Most people are familiar with the standard 4-color process printing. In 4-color process, four colors (cyan, magenta, yellow, and black) are applied as separate layers to a substrate, and other colors are created by overlapping those colors or adding a spot color, or PMS color. Printing on a can is different because the can is already pre-formed into a cylinder. All of the colors must be transferred to the can at one time from one common plate. This means that the colors have to be trapped - adding a three to five-thousandth of an inch separation between colors - so they don’t bleed together. Because colors can’t be combined in the can printing process, you’re limited to six spot colors. To get some variation in tones, we can use dots of the spot colors and adjust how concentrated or spread apart those dots are. That’s what we do to create things like shading in fruit. We create a halftone dot to make it look round and more natural. One mistake people make when working with a designer that doesn’t have experience designing for cans, is falling in love with artwork that isn’t set up with the six-spot color limitation in mind.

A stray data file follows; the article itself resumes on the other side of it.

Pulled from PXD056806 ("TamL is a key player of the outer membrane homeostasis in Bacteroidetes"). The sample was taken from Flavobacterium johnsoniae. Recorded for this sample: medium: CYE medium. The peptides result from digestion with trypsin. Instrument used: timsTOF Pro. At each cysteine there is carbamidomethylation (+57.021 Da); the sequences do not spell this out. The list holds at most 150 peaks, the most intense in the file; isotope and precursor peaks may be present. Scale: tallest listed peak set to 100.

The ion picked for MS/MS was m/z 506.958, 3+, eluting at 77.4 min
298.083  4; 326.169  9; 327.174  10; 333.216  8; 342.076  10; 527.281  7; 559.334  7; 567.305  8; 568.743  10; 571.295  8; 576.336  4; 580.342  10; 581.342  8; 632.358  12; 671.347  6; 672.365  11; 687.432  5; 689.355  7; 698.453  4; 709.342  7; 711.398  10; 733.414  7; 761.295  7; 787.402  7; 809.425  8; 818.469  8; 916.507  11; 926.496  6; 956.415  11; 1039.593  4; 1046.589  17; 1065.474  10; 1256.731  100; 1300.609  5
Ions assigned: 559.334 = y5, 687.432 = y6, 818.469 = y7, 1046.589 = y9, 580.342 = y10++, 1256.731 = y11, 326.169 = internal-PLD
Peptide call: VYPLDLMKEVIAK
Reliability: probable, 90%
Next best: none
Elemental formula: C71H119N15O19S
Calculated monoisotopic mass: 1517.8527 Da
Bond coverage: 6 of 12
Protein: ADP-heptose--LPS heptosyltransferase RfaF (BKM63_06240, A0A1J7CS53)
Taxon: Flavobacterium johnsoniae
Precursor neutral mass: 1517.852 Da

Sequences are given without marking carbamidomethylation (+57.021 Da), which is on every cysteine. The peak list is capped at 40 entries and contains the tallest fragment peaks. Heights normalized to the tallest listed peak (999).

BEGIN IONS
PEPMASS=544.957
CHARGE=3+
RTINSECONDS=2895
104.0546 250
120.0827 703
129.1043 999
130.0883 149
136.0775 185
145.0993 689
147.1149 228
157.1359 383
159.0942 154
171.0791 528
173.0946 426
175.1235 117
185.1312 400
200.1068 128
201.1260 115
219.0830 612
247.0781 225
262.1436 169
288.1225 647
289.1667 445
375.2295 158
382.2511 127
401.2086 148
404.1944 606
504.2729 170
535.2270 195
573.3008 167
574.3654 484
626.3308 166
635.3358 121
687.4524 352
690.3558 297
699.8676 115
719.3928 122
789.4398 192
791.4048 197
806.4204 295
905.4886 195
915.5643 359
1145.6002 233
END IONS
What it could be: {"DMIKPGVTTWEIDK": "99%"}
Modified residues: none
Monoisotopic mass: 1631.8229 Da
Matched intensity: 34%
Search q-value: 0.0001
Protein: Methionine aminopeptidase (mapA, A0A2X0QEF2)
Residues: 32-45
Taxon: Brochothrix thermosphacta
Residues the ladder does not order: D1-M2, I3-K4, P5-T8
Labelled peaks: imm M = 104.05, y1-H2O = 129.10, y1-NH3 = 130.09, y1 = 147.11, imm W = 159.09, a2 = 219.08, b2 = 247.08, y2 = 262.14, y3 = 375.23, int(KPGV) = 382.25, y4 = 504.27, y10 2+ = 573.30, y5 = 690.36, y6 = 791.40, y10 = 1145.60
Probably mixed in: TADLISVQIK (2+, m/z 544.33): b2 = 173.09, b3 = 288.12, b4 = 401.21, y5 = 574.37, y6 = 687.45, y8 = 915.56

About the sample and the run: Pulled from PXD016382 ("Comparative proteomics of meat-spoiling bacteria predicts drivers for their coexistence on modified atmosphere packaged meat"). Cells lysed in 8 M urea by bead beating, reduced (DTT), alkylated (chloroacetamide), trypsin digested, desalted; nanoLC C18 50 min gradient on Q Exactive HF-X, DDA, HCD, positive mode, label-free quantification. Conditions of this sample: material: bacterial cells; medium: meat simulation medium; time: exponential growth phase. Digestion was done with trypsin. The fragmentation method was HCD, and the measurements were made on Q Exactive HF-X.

What is trapping and why is it so important?
Because all of the colors are rolled onto the can at one time and aren’t absorbed into the aluminum, the colors need to be separated (or trapped) by a very small margin (usually three- to five-thousandths of an inch). When the can is printed and the colors spread out towards each other, they close the space that was created by trapping the artwork. The goal is to not see that space at all in the final printed version on the can.
Do you have any design recommendations from your years in the beverage industry?
It depends on your product. I don’t think it’s good to limit the creativity of the designer. If it's a healthy product, or if you think the strong part of the product is the fruit, then obviously you want to show fruit. If the whole purpose of the beverage is hydration, then maybe you show water on it. Perhaps you just want a really clean look. It ultimately depends on what you want and how you want to stand out in the market.
How can you tell good can artwork from bad can artwork?